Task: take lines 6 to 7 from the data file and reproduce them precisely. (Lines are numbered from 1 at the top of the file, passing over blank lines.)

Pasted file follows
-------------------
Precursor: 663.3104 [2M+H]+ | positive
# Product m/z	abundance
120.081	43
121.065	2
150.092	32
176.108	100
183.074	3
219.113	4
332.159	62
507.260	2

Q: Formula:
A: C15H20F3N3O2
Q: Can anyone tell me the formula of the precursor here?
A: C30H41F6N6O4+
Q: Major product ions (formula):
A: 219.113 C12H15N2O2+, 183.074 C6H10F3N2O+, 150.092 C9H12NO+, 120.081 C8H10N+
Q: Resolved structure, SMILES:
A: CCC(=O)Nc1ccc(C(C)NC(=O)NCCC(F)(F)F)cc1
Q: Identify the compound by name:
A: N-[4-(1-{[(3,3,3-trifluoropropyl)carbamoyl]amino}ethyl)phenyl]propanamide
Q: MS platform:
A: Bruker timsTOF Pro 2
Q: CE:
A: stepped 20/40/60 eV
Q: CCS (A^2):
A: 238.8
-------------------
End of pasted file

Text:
176.108	100
183.074	3